I have a script for getting Clamav updates from another server which I run as a Cron job as root. Also, I have root login disabled for /sbin/nologin. But this has serious implications on the system as it stops the sshd service, deletes the /bin/bash login for my user. These are the steps I took to reach this state:-

  1. Create any executable script int /root/. In my case it was a script to update Clamav.
  2. Make sure root login is disabled by changing root user's shell from /bin/bash to /sbin/nologin.
  3. Manually add an entry in /etc/crontab to run this script every minute with user as root.
  4. Now restart ssh service and try sshing in after 5 mins.

Following my /etc/crontab entry.

* *  * * * root    /root/clamu.sh >/dev/null 2>&1

Following is the clamu.sh script

#this script need to run by root user

#create a folder temp
mkdir /temp

#go to the temp dir
cd /temp

#clean this folder
rm -f *

#Copying the files from server to temp dir

scp -P 2277 someuser@* .
scp -P 2277 someuser@* .

#Updating the files to actual location

rm -f /var/lib/clamav/daily.*
cp -u daily.* /var/lib/clamav/
cp -u bytecode.* /var/lib/clamav/

#do scanning & save report

cd /
clamscan --recursive=yes >> /var/log/clamav/clamd.log

# Clean the /temp folder
cd /temp
rm -f *

I am using CentOS 7 x64. Although I don't think it is related to the distribution but is a common problem.

I know the problem is caused by running this script as root in cron somehow. But why is it causing ssh failures and kernel panics is what I want to know, just to learn what is going on. I am an amateur Linux user and would certainly appreciate some explanation. Thanks.

EDIT Hi, since I have not shown any research efforts that is because this was not the initial problem. This occurred in one of my remote VMs, and I had no logs to debug it. After figuring out how to access the logs, I did try to fix the problem and I was able to fix it by using different user in the crontab entry. But the question still remains, How can a cron job cause so much destruction. That is what I need an answer to, or even a direction so that I could find out.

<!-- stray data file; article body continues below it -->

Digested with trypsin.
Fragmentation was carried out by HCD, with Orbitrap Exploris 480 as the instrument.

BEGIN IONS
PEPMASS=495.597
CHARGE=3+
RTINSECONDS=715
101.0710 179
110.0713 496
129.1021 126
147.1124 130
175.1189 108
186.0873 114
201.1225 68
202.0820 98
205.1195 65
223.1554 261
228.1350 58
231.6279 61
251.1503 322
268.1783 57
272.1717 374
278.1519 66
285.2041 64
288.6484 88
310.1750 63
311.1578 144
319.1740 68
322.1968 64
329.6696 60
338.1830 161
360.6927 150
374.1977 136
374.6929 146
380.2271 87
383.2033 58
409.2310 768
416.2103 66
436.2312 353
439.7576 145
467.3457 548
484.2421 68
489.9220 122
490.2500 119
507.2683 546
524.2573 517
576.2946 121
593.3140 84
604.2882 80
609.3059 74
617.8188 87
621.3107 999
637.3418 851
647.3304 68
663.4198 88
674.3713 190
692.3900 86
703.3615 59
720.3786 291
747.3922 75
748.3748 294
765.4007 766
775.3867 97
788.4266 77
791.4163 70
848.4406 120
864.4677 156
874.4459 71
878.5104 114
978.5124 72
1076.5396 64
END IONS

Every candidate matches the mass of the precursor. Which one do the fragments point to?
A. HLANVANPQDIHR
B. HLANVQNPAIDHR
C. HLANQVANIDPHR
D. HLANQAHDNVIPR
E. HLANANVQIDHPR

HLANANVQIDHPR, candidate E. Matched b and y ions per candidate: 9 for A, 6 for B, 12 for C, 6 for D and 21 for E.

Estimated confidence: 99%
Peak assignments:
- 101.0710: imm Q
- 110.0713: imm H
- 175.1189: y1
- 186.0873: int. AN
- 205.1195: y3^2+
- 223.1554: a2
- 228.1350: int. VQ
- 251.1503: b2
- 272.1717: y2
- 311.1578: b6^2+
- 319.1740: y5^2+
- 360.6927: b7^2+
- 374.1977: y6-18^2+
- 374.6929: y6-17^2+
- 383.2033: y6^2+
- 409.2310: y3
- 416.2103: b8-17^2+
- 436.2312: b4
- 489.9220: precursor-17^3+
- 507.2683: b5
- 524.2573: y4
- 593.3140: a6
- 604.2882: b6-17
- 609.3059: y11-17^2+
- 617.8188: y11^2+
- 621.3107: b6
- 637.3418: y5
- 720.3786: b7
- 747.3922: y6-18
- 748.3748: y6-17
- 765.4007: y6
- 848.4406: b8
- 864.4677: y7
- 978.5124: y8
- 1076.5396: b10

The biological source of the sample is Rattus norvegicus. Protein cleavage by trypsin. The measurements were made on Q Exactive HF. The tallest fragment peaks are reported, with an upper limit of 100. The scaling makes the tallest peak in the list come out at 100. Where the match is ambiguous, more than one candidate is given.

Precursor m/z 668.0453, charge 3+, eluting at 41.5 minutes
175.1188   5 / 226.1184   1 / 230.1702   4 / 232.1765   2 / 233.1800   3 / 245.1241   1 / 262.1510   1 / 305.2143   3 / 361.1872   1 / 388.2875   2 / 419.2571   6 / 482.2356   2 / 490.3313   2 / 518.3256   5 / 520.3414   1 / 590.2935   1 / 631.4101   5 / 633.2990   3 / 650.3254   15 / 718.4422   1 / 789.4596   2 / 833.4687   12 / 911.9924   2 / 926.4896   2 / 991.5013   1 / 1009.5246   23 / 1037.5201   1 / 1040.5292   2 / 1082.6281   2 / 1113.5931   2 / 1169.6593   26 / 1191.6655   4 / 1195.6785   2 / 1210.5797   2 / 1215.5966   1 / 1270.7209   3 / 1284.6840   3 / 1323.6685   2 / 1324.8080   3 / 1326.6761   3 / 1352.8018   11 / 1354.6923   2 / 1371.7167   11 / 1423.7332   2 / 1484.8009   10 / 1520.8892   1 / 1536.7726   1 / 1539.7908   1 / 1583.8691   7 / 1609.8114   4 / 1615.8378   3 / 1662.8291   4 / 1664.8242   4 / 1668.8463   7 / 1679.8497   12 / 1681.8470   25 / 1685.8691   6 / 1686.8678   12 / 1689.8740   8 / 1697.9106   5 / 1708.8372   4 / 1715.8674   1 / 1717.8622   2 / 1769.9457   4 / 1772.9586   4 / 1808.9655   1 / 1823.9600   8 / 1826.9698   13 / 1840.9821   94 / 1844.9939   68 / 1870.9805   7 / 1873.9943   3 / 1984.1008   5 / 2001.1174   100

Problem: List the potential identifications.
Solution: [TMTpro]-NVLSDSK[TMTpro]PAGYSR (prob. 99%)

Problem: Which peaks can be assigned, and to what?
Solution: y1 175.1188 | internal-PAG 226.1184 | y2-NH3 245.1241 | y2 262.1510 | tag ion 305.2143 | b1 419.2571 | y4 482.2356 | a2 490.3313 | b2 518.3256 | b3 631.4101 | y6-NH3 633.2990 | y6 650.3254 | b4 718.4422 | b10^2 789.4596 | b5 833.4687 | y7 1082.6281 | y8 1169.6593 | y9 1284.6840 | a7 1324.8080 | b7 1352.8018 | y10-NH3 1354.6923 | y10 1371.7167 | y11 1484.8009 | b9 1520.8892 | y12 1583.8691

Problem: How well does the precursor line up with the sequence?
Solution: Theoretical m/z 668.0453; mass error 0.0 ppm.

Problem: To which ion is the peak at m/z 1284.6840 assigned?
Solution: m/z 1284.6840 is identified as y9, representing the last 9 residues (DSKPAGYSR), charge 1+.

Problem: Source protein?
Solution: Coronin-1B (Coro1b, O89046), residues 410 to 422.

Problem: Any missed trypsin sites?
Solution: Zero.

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    In addition to the answers below, you really should use some error handling in your script. As it is, you don't check that you're in the right folder before deleting stuff, and you are deleting log files without checking that the scp went through. – Jenny D May 6 '16 at 8:40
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    rachelbythebay.com/w/2016/03/11/bash explains error handling quite well. It should be required reading for new shell programmers. – Jenny D May 6 '16 at 8:43
  • give us the whole script. explain what effort have you made to understand or resolve the problem. – Mongrel May 6 '16 at 8:46
  • I have looked through all the log files. At first my machine just dissallowed login for my user. But later it just stopped ssh. I was able to pinpoint it using /var/log/secure logs. – sentifool May 6 '16 at 9:30
  • @JennyD Thank you for the link. I would definitely try to improve error handling in my future scripts. – sentifool May 6 '16 at 9:31

Does /temp really exist (didn't you mean /tmp)?

If it doesn't then your script tries to cd to /temp, fails, and then all the commands run in the starting directory.

The last two commands are particularly dangerous because you cd to /, then cd to /temp (which may not exist) and then rm everything (which could well be the root filesystem).

You should specify full paths for your rm comamnds.

I don't know why the result you're seeing occurs, but that script is dangerous enough that I'd start by fixing it and see if that resolves the issue.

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  • Thanks for pointing that out. It was a silly mistake. I create the folder /temp before changing into it. I have just edited the script to reflect that. – sentifool May 6 '16 at 9:24
  • Given you didn't paste the original script, it's hard to know what other information you've not given us. – EightBitTony May 6 '16 at 10:56
  • This is the complete script. This script was written by someone else for creating a Clanav Client getting virus definition files from another Clamav instance. I made a big mistake of copying it since it I had an understanding of what it was doing and also it was working fine at the machine I copied from. – sentifool May 6 '16 at 12:19

In my opinion you should never ever disable the root user entirely. If you do not want to be able to login as root using ssh you should set the directive PermitRootLogin no in /etc/ssh/sshd_config.

For other applications there are mostly equivalent settings which can be made.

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